Once launched, you will have a reachable API Gateway endpoint to enque to SQS that has a lambda to trigger SNS.  To receive messages, you’ll need to create a subscription to the created topic.

Create subscription to topic:

Confirm the email to subscribe (like any maillist).

We can test with:

$ curl --header "Content-Type: application/json" --request POST --data '{"to":"isaac.johnson@gmail.com"}' https://hjnb66q7wh.execute-api.us-east-1.amazonaws.com

Back to the Logic App, add an HTTP step and use POST to pass the same values to the API Gateway trigger:

Now when we invoke our Logic Function:

$ curl --header "Content-Type: application/json" --request POST --data '{"to":"isaac.johnson@gmail.com"}' 'https://prod-02.centralus.logic.azure.com:443/workflows/2e39fb753e5b4354920b3958a04a8e6e/triggers/manual/paths/invoke?api-version=2016-10-01&sp=%2Ftriggers%2Fmanual%2Frun&sv=1.0&sig=RAJX94DZYiYc19ilNe76C8MQZXWrvJSxQ6ftT75-3f4'

We should get an email from SendGrid AND from SNS:

proof it was triggered via Logic APp call

If I cared to really use AWS SNS, i would update the lambda to parse out the details and create a nicer body:

SMTP with Gmail, Yahoo and Others

First, you’ll need toallow insecure apps. By Default, Gmail will block curl and you’ll see “invalid logins”:

When it works, the curl locally should send emails:

$ echo hi > test.txt && curl -u youruser@gmail.com:yourpassword -n --ssl-reqd --mail-from "youruser@gmail.com" --mail-rcpt "youruser@gmail.com" --url smtps://smtp.gmail.com:465 -T test.txt

Next add parameters for our fields

And then add our values.  Like before, we can use “to” from our passed in values:

Now when we test our logic app:

builder@DESKTOP-2SQ9NQM:~$ curl --header "Content-Type: application/json" --request POST --data '{"to":"isaac.johnson@gmail.com"}' 'https://prod-02.centralus.logic.azure.com:443/workflows/2e39fb753e5b4354920b3958a04a8e6e/triggers/manual/paths/invoke?api-version=2016-10-01&sp=%2Ftriggers%2Fmanual%2Frun&sv=1.0&sig=RAJX94DZYiYc19ilNe76C8MQZXWrvJSxQ6ftT75-3f4'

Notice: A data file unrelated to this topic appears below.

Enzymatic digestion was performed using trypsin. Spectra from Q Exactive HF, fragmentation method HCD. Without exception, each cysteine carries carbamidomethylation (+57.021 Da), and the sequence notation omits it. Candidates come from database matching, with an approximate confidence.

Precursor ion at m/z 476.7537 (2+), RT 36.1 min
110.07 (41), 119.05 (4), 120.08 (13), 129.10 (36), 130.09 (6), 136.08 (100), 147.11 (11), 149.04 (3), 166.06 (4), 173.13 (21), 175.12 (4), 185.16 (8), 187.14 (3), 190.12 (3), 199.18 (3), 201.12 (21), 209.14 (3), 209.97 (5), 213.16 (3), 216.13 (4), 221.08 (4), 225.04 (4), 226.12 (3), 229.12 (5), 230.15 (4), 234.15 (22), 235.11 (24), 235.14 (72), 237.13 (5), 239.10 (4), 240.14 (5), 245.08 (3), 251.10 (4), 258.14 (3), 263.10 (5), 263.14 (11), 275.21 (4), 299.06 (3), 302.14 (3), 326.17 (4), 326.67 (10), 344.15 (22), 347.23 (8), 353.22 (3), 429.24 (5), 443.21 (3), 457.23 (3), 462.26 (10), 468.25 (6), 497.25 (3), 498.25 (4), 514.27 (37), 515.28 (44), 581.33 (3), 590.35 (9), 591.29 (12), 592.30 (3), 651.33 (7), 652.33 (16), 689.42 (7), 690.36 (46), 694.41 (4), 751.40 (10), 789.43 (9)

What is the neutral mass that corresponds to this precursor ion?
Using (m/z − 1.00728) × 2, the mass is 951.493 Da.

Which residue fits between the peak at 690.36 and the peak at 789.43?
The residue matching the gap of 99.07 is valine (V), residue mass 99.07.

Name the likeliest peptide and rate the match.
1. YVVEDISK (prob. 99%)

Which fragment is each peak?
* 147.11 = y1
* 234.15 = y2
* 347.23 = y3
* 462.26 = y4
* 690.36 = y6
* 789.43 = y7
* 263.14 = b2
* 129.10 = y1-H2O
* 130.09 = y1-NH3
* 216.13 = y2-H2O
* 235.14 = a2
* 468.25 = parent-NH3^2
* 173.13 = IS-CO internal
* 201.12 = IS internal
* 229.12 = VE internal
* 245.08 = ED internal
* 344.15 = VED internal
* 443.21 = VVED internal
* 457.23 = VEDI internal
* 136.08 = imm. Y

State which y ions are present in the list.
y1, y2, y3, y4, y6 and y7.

It fails.. Sadly it seems even with insecure apps it wont work.

I don't recommend leaving this on.

Error

  "message": "The SMTP server 'smtp.gmail.com' requires a secure connection or the client was not authenticated. Ensure you are using SSL connection and check your account's security settings (if you have enabled 2-step verification, try to use App password, otherwise, turn on access for less secure apps).\r\nclientRequestId: d9efe5bc-c03a-4322-8593-65c191717dd8",

Yahoo:

But no settings seemed to work for Yahoo either:

Moving to my domain SMTP server worked just fine, however:

Note: Logic Apps SMPT is not designed for specifying port 465 and will gen an error if you try it. Use 587.

Cleanup

Make sure to remove the deployment from CloudFormation in AWS if you tested that path.

You can regenerate the access key (the &sig part of the URL) from Settings/Access Keys in the Logic App:

Summary

In addressing the need for a serverless method to trigger notifications out of Azure we looked into Azure Logic Apps.  We explored four common routes: SMTP, O365, SendGrid and using AWS API Gateway, SQS, Lambda and SNS.  In truth, the last of those could operate independent of the Azure Logic App.

Azure Logic Apps offer a quick and easy way to create templated notifications emails as well as leverage the Microsoft Graph to get user details from Office 365 (Exchange).

azure logic-apps getting-started tutorial

Isaac Johnson

Isaac Johnson

Cloud Solutions Architect

Isaac is a CSA and DevOps engineer who focuses on cloud migrations and devops processes. He also is a dad to three wonderful daughters (hence the references to Princess King sprinkled throughout the blog).

Theme built by C.S. Rhymes